It’s Time to Stop Staring at Your Phone’s Mobile Map: The Importance of HCI Perspectives for Next-generation Navigation Devices

Who and when?
Prof. Johannes Schöning, from the University of Bremen, Germany, is going to visit our University on Thursday, June 8th. His talk will start at 1 pm in the Visual Computing Lab C 061.

Topic: It’s Time to Stop Staring at Your Phone’s Mobile Map: The Importance of HCI Perspectives for Next-generation Navigation Devices
In my talk I give a broad overview of my research. My research interests lie at the intersection of human-computer interaction (HCI), geographic information science and ubiquitous interface technologies. In our lab, we investigate how people interact with digital spatial information and create new methods and novel interfaces to help people interact with spatial information.

For example, catastrophic incidents associated with GPS devices and other personal navigation technologies are all too common: a tourist drives his rental car across a beach and directly into the Atlantic Ocean, a person in Belgium intending to drive to a nearby train station ends up in Croatia, a family traveling on a dirt road gets stranded for four days in the Australian outback. I will characterise key patterns that exist in these incidents and enumerate implications for research and design in HCI that emerge from these patterns.

In addition, researchers and mapping platforms have shown growing interest in optimizing routes for criteria other than simple travel time, e.g. identifying the “simplest route”, the “safest route”, or “most beautiful” route. However, despite the ubiquity of algorithmic routing and its potential to define how millions of people move around the world, very little is known about the externalities that arise when adopting these new optimization criteria, for instance potential redistribution of traffic to certain neighborhoods and increased route complexity (with its associated risks). I will present the first controlled examination of these externalities, doing so across multiple mapping platforms, alternative optimizations, and cities.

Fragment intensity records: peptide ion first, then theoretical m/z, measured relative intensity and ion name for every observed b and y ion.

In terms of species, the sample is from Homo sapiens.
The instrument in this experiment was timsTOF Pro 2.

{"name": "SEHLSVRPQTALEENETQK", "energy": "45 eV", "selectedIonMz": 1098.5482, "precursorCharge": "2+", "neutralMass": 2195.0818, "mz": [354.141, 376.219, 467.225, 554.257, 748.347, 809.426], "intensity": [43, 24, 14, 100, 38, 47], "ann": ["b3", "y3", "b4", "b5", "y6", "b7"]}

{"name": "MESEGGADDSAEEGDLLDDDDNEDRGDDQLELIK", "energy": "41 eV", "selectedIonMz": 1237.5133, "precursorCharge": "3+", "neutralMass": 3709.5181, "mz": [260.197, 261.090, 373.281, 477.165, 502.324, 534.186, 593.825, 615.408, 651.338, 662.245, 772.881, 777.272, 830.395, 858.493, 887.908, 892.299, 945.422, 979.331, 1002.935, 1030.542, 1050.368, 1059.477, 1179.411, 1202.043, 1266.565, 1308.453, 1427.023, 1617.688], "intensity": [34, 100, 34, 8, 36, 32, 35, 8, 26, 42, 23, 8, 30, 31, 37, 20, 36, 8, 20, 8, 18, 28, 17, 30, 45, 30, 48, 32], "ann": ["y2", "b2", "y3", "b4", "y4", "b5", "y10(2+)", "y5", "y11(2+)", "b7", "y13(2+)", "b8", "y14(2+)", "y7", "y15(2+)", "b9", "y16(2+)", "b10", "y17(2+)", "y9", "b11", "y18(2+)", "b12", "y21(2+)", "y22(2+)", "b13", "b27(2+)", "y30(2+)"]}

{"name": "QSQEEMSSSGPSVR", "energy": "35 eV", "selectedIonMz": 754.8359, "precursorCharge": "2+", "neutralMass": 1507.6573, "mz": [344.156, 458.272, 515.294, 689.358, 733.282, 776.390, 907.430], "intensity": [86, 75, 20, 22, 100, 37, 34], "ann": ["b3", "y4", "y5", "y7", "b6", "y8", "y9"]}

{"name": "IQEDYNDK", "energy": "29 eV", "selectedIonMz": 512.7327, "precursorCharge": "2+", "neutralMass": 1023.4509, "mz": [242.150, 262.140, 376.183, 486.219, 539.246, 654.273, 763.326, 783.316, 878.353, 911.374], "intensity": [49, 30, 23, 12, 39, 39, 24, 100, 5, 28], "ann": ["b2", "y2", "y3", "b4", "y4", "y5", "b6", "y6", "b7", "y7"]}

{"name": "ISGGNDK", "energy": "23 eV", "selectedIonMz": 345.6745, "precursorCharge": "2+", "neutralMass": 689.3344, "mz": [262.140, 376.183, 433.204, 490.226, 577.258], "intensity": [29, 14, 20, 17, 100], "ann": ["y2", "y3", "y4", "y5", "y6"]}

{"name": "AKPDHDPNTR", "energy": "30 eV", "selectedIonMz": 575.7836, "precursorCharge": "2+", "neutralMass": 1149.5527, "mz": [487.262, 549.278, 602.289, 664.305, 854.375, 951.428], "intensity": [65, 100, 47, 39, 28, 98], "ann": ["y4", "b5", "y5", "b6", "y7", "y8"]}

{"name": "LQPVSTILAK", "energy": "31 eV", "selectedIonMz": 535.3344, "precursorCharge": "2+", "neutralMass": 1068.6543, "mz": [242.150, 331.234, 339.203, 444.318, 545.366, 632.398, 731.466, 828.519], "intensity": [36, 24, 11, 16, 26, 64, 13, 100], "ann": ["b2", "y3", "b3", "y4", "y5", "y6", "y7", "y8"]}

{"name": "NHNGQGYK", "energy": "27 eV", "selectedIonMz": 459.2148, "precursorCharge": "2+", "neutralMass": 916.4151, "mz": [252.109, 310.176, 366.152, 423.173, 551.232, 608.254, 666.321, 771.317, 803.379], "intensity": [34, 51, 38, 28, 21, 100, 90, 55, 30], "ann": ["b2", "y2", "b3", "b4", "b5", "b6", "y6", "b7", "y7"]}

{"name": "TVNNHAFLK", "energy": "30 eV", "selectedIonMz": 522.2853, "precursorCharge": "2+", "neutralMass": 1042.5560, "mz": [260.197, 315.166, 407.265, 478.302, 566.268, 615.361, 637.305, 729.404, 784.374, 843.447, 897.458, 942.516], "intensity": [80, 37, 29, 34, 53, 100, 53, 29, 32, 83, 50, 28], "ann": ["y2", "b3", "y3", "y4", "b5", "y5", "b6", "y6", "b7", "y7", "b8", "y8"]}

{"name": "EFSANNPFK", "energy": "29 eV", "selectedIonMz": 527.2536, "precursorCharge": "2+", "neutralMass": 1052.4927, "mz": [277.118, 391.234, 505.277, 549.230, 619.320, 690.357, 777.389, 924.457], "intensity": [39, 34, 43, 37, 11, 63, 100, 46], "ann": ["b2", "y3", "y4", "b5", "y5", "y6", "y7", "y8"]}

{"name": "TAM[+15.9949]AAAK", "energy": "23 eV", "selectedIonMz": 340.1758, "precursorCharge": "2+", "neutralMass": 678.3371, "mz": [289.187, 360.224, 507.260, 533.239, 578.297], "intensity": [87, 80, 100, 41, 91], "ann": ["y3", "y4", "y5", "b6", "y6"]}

Vita:
Johannes Schöning is a Lichtenberg Professor and Professor of Human-Computer Interaction (HCI) at the University of Bremen in Germany. Before, and coming to Bremen, he was a visiting lecturer at UCL, UK, helping to setup the Intel Collaborative Research Institute for Sustainable Cities and had a faculty position at Hasselt University, Belgium. He is also currently a visiting professor at the Madeira Interactive Technologies Institute (M-ITI), Portugal. Previously, he worked in Saarbrücken, where he was a senior consultant at the German Research Centre for Artificial Intelligence (DFKI). During his time at DFKI, he received a PhD in computer science at Saarland University (2010), which was supported by the Deutsche Telekom Labs in Berlin. He obtained his Master’s degree in Geoinformatics at the University of Münster at the Institute for Geoinformatics (2007).

2017/05/31

Value of the Open

Who and when?
Prof. Walid Karam, from the University of Balamand, Balamand Al Kurah, Lebanon, is going to visit our University on Friday, May 19th. His talk will start at 11 am in the Visual Computing Lab C 061.

Topic: Value of the Open
We live in an open world despite all boundaries. Technology and the Internet has brought people closer. Societies have evolved to rely on the knowledge economy. Education has transformed from supply of information and basic scientific facts and skills to innovation and creativity. There are new business concepts that strongly rely on open innovation, and new mechanisms to create values. Laws have been put in place to support these new methodologies. This talk will shed the light on these concepts, and will highlight the value of “openness” in the knowledge society.

Vita:
Walid Karam is a Professor and researcher at the University of Balamand. He is founding member of LINC (the Lebanese Internet Center) and LERN (the Lebanese Education & Research Network) as well as board and senior member of the internet Society (Lebanon Chapter) and Computer Society (Lebanon section). He received his degree from Georgia Tech (Bachelor of Electrical Engineering) and Telecom-ParisTech (PhD in Computer & Telecommunications).

2017/05/16

Visually guided underwater robots

Who and when?
Prof. Michael Jenkin, from York University, Toronto, Canada, is going to visit our University on Wednesday, March 1st. His talk will start at 10 am in the Visual Computing Lab C 061.

Topic: Visually guided underwater robots